The Scottish government needs to draw a divide between second homes people sometimes live in and those being let commercially, the UK Short Term Accommodation Association has urged.
The association responded to Scottish housing minister Shona Robison’s revisions to the upcoming licensing scheme, which will mean Airbnb hosts won’t be denied a licence for having other short-term lets nearby, unless they are in a ‘control zone’ area.
But the Short Term Association (STAA) feels other changes need to be made.
It said: “The STAA is concerned that the existing home sharing, home letting and secondary letting typology being used will leave thousands of legitimate second homes vulnerable to being captured within the new short-term let control zones.
“It argues that many people across Scotland will have second homes for a range of legitimate reasons and will be unable to ever let these homes out on the long-term rental market as they live in these homes for some portion of the year.
“Therefore, taking them off the short-term rental market will not contribute meaningfully to reducing housing pressure in certain parts of the country. Rather, it will result in more homes lying empty during the year, the very opposite of what the Scottish government wants to achieve.
“The STAA suggests moving towards a system which makes distinctions between amateur and
commercial activity, using the existing non-domestic rates system as a threshold, where properties which qualify for non-domestic rates would be subject to planning controls in short-term let control zones and those paying Council Tax would not, irrespective of whether they are a main residence or a second home.
“The advantage of this system is that it will impose controls on genuine businesses and will not penalise second homeowners who would not otherwise be letting their properties on the long-let market.”
This was one of three recommendations made by the association.
The others were the ‘grandfathering of existing properties into the licensing system’, meaning existing businesses who conduct short-term rental activity should automatically be given a license provided that they comply with the mandatory safety standards and pay afee.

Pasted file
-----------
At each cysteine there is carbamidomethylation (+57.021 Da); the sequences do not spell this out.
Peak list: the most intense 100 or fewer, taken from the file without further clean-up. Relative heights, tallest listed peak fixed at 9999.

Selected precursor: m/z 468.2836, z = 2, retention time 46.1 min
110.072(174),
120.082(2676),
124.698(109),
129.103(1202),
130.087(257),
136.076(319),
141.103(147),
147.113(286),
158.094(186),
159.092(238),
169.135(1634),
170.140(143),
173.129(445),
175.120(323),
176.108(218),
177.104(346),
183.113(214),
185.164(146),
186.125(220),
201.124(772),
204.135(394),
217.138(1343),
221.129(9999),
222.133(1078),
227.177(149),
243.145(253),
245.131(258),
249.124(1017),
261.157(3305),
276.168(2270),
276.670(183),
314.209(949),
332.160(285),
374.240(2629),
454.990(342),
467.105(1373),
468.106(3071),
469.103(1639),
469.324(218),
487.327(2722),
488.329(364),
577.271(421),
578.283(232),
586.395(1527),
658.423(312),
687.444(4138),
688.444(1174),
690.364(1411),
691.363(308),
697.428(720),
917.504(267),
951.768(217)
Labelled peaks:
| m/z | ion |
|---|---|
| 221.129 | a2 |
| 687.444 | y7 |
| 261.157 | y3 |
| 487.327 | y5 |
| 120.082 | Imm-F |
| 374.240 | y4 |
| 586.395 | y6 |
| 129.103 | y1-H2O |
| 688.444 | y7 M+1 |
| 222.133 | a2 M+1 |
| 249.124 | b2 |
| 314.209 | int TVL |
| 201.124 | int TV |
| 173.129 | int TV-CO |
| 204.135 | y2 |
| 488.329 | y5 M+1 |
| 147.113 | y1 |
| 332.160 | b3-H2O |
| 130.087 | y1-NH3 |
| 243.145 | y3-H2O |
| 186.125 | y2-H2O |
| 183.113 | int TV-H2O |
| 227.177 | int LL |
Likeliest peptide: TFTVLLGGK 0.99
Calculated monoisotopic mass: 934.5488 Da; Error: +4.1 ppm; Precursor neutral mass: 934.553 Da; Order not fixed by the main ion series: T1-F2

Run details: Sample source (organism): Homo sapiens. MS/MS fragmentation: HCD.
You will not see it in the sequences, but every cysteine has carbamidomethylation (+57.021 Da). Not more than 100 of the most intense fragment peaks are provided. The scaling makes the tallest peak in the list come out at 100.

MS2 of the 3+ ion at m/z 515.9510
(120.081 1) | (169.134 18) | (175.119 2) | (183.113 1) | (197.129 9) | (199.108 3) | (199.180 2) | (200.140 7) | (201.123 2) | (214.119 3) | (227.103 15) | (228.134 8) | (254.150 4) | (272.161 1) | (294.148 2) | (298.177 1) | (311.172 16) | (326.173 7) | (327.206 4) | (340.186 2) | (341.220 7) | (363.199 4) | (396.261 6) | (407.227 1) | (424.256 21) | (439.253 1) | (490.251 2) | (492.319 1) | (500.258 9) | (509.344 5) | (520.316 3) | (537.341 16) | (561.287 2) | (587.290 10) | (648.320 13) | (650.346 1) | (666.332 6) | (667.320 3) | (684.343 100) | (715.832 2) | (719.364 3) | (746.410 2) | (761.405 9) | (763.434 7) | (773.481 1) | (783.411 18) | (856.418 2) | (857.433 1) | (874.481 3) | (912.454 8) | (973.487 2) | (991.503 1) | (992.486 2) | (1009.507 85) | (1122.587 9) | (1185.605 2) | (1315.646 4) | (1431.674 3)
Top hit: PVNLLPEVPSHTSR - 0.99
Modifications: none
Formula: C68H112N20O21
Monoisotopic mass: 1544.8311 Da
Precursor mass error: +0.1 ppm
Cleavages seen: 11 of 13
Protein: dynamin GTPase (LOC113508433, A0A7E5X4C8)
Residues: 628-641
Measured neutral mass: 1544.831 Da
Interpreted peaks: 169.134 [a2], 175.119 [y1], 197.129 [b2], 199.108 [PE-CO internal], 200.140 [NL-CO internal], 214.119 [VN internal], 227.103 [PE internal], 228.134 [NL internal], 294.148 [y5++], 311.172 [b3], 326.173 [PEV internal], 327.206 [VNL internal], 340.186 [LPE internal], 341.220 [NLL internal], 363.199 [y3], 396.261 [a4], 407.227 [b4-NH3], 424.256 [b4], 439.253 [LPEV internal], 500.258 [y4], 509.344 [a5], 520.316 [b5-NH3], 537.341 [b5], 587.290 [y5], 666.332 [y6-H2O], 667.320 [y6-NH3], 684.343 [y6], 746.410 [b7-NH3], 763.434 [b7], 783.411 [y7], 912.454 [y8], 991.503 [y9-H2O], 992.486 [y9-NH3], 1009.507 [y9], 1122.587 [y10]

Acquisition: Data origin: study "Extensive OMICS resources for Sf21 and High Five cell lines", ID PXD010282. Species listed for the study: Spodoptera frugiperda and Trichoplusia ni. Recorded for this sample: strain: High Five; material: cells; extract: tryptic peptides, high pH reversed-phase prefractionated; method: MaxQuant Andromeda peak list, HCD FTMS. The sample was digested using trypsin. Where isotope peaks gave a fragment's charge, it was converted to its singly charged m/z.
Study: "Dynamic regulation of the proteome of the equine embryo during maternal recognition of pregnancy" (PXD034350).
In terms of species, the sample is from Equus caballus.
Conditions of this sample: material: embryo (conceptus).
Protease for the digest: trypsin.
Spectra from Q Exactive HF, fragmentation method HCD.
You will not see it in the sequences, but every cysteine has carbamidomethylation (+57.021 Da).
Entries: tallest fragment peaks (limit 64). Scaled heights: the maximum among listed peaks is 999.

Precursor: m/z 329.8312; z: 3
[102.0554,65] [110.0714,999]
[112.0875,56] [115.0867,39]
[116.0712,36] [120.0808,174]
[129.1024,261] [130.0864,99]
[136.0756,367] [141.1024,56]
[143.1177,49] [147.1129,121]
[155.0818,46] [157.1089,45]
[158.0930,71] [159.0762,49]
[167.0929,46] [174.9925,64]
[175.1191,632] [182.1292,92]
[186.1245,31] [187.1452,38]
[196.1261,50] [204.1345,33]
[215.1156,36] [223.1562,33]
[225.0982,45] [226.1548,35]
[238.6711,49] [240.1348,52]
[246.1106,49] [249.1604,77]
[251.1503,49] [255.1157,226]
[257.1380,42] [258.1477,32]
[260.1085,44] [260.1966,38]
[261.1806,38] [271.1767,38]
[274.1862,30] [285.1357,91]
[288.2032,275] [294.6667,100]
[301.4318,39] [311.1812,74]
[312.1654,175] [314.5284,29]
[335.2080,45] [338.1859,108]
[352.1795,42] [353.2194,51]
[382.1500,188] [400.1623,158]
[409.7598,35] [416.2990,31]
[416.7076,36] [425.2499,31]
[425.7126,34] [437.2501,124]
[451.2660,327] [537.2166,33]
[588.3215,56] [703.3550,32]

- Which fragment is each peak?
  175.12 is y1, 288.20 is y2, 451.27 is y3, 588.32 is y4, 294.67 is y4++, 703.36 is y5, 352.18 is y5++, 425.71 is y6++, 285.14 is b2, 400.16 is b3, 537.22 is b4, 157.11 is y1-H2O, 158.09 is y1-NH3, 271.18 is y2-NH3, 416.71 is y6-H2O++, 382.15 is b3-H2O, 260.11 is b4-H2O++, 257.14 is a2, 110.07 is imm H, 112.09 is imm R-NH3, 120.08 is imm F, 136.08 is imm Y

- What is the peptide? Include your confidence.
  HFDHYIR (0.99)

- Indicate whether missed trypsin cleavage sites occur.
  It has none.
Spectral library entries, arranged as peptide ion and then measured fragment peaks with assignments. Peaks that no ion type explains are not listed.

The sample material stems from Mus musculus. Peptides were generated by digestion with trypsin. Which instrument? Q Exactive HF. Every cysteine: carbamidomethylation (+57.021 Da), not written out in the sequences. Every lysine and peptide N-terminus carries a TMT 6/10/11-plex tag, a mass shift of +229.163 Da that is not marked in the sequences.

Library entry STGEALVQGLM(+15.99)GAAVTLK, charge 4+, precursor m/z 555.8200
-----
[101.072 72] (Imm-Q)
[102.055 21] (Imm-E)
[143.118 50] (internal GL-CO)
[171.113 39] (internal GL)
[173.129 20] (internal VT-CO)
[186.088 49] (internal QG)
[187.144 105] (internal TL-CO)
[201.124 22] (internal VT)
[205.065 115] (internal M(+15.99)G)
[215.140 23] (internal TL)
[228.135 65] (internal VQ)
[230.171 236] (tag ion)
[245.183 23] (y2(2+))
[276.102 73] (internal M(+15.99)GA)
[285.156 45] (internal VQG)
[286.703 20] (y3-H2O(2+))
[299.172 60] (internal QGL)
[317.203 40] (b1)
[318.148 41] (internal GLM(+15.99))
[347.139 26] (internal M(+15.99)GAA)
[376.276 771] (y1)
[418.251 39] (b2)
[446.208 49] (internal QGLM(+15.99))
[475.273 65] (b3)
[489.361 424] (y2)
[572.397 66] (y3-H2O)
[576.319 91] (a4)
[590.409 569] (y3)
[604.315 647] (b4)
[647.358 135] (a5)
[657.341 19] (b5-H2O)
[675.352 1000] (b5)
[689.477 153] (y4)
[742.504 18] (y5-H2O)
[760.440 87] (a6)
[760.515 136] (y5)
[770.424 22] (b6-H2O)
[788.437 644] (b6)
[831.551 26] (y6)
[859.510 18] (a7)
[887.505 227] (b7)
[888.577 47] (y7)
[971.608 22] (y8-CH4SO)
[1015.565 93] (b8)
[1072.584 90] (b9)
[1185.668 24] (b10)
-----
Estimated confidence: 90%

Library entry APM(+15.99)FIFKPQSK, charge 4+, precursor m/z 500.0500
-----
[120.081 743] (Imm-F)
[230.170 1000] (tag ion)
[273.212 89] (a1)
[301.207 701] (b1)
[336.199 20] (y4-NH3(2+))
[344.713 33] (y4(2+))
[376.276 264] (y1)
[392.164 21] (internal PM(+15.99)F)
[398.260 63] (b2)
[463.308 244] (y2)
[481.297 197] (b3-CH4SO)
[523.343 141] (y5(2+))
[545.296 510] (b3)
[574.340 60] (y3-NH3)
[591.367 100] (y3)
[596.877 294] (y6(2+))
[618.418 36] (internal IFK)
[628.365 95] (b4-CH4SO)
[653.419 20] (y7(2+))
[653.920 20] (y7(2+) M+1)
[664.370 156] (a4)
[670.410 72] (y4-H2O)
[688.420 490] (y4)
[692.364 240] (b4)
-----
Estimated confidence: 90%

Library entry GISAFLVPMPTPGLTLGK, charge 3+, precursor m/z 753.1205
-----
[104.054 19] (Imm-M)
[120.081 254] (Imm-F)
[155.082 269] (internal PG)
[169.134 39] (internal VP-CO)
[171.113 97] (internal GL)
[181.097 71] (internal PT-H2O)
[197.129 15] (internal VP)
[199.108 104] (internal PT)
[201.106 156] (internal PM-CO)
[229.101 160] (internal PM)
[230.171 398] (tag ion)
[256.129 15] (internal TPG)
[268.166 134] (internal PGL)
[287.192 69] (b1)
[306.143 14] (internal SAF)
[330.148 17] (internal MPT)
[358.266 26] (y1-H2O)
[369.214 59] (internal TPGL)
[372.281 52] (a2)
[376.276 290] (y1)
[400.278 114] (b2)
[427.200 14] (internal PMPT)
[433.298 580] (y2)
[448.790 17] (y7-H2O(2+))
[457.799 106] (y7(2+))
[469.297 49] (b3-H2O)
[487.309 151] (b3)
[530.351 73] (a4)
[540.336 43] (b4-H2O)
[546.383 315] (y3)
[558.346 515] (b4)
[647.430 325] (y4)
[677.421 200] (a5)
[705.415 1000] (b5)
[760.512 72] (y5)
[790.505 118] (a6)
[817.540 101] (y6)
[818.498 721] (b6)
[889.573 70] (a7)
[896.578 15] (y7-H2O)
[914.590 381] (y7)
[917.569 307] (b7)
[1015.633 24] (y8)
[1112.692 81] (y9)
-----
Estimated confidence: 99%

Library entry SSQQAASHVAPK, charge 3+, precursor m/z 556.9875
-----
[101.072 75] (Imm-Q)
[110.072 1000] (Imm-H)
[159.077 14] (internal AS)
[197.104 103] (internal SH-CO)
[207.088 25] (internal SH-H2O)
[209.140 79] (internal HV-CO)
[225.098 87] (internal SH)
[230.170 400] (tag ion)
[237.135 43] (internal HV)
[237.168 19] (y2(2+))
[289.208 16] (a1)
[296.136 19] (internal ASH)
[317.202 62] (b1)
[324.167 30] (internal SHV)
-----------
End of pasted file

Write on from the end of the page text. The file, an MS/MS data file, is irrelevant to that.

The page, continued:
Thirdly ‘ensure that the criteria under which local authorities consider applications for short-term let control zone status are robust’.
The association called on the Scottish government to take the merits of each proposal for a control zone into consideration when making these decisions, citing the City of Edinburgh Council’s recent proposal to designate the whole of the city for a control zone as a good example of an application which does not stand up to scrutiny.
It added that short-term lets make up a very small proportion of the total housing stock in outer wards and that there have been almost no anti-social behaviour complaints about short-term rentals in some wards during the last five years.
Shomik Panda, director general of the STAA, said, “We are happy with the sensible and practical amendments made to the original licensing order and are keen to work constructively with the Scottish government on this issue.
“Further amendments need to be made to make the new system work for existing businesses. We believe that the three amendments we have identified for will help make the new system work as well as possible for existing short-term letting hosts and property managers.”